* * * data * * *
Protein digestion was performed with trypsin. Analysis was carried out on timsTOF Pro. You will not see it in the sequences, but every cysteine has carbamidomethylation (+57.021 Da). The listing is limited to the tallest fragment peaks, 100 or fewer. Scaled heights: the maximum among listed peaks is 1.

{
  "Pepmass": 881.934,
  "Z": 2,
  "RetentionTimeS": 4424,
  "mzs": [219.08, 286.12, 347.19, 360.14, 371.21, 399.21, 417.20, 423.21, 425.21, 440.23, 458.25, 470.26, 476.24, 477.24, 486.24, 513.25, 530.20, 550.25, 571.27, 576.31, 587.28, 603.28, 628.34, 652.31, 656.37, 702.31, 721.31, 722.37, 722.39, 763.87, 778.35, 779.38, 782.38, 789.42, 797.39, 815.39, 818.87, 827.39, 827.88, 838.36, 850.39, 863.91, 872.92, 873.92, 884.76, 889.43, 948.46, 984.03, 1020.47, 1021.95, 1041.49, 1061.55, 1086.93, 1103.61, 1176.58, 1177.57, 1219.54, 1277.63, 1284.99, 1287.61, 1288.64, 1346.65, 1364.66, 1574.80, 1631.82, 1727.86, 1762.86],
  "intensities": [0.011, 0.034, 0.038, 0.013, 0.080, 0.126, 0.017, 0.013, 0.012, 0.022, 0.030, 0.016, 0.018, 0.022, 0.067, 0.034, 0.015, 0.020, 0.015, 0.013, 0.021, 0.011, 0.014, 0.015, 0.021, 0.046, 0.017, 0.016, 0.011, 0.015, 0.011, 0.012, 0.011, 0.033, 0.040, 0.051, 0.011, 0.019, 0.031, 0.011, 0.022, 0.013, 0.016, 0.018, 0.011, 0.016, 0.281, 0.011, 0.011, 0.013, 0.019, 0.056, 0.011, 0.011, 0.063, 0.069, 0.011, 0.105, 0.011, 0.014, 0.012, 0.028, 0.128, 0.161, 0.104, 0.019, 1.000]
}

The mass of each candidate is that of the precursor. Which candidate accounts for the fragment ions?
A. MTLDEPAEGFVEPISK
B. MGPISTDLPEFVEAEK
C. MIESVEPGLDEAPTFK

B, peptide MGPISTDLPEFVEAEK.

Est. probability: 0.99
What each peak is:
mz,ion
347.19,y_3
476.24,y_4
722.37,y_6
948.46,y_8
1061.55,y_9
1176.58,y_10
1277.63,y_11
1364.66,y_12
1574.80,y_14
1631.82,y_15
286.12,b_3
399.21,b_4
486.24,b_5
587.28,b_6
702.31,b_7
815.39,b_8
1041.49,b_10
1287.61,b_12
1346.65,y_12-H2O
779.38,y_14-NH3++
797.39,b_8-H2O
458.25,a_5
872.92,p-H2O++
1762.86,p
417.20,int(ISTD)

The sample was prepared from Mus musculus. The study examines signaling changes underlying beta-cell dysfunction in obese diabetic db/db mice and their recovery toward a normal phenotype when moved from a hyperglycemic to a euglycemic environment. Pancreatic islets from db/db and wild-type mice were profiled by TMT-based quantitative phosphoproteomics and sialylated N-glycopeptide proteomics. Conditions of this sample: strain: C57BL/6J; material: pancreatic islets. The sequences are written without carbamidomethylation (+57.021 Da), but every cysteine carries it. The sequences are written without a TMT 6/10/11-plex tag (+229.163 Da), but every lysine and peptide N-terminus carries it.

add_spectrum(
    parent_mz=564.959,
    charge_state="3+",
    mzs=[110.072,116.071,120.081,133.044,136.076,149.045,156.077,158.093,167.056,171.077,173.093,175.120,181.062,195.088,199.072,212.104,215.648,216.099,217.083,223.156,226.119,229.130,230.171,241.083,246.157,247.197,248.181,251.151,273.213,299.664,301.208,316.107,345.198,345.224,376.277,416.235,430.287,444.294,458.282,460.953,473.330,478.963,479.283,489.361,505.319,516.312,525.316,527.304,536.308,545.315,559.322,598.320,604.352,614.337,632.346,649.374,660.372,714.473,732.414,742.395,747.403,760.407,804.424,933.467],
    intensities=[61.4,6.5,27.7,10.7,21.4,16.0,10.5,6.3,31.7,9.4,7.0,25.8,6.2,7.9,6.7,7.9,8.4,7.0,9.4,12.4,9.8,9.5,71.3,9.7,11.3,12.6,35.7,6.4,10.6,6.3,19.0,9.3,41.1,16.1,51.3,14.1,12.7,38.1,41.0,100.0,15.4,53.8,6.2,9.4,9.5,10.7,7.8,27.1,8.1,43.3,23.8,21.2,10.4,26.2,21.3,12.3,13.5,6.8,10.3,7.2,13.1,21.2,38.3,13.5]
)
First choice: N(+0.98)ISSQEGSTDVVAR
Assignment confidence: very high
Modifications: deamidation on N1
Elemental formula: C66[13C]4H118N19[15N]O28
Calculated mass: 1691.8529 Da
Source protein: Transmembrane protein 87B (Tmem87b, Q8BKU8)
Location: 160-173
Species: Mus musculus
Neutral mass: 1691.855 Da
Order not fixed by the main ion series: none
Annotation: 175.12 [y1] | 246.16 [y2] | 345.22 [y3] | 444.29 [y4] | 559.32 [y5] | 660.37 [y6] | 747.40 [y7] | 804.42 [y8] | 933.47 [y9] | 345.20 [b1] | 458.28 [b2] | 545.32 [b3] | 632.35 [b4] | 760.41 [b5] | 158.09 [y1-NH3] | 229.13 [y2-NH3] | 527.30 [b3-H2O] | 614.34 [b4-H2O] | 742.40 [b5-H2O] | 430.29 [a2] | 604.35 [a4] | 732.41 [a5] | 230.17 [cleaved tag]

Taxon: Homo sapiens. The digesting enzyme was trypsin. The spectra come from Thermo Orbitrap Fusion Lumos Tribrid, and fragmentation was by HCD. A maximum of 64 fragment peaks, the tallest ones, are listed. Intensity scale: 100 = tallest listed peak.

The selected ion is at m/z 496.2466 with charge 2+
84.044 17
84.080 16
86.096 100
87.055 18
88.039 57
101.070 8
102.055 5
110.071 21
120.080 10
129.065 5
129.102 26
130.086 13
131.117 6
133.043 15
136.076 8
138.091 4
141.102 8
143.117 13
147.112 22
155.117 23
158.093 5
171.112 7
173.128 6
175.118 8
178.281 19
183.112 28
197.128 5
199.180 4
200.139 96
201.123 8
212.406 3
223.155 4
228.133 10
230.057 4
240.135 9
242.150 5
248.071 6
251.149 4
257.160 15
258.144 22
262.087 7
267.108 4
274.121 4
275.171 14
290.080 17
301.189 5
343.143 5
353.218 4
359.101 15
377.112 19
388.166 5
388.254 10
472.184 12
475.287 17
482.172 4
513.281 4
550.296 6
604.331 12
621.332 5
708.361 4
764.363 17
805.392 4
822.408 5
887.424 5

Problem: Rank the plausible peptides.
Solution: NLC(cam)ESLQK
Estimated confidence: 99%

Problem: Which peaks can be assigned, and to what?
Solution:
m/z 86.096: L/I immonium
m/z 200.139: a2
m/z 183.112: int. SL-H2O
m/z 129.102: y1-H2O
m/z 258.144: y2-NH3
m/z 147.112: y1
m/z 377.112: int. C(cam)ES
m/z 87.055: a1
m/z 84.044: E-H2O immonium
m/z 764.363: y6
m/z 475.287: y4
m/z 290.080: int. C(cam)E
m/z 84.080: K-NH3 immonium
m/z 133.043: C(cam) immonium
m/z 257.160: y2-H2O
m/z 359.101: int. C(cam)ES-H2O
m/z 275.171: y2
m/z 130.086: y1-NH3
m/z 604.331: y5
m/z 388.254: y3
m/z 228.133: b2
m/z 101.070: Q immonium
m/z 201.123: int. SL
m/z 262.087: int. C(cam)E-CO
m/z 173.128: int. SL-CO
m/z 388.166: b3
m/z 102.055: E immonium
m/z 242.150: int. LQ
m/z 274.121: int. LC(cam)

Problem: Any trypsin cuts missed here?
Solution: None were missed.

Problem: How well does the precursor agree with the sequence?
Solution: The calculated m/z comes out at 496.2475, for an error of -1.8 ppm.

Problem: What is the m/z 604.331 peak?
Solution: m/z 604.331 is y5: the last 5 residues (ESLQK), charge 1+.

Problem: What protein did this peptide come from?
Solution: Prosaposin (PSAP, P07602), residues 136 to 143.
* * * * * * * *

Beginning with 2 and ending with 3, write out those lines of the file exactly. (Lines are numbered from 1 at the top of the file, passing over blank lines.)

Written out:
{
  "Pepmass": 881.934,